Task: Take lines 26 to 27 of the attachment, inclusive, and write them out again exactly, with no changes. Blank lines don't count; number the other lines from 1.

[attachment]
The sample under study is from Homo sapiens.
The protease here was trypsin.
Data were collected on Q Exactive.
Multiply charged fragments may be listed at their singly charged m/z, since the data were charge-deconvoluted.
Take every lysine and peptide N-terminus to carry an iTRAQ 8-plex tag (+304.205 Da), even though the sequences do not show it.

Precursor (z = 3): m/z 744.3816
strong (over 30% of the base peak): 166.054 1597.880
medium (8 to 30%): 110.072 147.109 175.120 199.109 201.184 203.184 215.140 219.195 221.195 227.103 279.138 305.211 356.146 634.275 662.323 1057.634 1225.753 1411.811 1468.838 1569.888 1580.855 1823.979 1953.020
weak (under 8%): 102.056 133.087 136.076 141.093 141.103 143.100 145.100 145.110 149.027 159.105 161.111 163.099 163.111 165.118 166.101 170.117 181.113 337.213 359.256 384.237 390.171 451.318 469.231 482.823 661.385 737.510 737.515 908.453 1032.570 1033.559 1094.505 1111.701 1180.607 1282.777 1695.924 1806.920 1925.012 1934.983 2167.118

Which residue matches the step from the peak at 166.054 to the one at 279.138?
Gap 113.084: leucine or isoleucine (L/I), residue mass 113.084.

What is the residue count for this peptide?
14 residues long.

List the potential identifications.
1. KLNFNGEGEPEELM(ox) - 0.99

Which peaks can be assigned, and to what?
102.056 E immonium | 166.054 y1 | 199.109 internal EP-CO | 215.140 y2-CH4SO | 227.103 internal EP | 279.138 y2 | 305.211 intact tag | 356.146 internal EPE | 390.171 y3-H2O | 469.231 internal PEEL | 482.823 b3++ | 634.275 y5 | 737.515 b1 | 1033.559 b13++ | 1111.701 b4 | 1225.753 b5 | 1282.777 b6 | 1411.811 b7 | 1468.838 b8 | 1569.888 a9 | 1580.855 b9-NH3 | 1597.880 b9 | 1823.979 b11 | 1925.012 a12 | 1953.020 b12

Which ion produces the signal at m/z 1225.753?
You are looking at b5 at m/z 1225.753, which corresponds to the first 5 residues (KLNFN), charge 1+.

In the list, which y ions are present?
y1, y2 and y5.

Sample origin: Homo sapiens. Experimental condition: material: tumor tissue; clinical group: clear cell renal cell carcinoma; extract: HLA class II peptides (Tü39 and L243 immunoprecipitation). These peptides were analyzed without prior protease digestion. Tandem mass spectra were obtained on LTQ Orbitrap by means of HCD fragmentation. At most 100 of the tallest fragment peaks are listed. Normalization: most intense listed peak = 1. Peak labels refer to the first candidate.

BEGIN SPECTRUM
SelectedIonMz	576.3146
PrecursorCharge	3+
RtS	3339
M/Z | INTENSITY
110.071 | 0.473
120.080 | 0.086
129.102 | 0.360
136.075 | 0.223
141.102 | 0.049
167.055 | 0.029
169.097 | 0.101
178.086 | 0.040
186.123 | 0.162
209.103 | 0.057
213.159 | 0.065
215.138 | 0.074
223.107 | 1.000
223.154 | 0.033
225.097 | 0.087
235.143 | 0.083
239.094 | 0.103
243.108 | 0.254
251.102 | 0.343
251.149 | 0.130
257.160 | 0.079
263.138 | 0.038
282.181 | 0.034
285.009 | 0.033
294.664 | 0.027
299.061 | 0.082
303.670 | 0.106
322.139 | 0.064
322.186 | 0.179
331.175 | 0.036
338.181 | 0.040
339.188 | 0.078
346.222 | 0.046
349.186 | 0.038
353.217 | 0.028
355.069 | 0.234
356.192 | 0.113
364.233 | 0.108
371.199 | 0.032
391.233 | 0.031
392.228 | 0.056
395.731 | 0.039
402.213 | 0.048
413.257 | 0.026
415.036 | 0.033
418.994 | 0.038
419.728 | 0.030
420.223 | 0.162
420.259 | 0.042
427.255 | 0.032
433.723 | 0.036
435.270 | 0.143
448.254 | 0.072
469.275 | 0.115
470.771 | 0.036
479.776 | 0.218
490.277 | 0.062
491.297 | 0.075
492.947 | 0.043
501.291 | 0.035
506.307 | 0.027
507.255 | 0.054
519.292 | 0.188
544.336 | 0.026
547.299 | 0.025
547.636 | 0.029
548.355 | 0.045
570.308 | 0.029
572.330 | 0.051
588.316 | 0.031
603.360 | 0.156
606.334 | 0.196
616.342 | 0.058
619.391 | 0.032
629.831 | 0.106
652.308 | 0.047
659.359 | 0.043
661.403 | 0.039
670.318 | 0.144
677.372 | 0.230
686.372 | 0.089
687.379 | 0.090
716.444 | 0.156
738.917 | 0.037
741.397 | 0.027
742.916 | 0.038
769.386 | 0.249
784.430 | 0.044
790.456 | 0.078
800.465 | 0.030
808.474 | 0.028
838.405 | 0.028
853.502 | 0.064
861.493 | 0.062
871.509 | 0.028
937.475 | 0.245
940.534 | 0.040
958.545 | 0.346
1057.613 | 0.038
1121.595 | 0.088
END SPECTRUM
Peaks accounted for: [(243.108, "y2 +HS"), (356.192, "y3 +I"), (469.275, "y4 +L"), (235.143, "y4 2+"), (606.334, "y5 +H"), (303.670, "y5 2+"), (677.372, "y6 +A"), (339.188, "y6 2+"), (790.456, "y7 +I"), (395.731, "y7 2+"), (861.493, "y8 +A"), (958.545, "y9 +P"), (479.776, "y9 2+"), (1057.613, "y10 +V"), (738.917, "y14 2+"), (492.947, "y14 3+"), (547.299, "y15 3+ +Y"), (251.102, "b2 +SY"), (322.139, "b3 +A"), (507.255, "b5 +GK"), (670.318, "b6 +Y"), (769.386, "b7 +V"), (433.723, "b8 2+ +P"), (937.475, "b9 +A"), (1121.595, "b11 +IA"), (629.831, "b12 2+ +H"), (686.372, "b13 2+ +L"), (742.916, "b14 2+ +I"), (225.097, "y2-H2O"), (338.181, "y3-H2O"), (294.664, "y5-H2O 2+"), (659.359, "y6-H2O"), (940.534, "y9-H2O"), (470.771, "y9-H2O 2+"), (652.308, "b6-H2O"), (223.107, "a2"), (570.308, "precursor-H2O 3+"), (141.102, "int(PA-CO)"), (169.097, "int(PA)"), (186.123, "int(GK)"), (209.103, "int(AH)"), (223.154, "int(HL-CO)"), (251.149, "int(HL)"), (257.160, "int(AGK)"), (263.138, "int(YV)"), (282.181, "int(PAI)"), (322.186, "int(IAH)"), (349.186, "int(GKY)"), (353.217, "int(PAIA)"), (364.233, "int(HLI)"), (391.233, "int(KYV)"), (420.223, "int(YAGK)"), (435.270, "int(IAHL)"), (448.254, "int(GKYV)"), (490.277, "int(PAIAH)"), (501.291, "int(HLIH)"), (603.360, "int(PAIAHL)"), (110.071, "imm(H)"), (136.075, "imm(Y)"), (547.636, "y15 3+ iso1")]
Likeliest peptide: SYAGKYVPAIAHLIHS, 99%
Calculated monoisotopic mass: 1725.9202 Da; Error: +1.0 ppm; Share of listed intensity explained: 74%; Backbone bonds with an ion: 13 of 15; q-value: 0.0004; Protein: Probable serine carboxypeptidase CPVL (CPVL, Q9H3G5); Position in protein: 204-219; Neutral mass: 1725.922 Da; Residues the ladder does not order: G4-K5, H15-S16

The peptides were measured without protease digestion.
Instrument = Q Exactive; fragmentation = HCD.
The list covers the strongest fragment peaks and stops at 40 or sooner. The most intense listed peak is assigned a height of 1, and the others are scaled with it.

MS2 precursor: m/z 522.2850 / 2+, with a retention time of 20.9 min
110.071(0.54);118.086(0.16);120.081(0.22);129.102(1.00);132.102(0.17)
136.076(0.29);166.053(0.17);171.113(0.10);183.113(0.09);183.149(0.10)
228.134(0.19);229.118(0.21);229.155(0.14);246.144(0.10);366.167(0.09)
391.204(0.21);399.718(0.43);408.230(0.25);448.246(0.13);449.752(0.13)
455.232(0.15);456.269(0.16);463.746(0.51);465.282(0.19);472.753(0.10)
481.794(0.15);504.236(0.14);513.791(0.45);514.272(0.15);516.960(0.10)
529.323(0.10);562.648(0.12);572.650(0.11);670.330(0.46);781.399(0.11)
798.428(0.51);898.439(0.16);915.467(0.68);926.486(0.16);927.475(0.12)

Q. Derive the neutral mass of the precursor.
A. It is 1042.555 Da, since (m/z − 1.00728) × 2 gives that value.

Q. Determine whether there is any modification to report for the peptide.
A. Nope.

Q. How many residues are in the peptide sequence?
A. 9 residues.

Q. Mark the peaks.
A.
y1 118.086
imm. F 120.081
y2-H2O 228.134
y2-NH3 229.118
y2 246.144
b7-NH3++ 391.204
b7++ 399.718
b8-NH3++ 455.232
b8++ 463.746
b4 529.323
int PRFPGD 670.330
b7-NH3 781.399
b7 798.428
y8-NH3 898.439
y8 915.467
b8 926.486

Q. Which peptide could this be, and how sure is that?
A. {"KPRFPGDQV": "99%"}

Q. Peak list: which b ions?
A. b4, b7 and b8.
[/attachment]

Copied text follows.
RtS	3339
M/Z | INTENSITY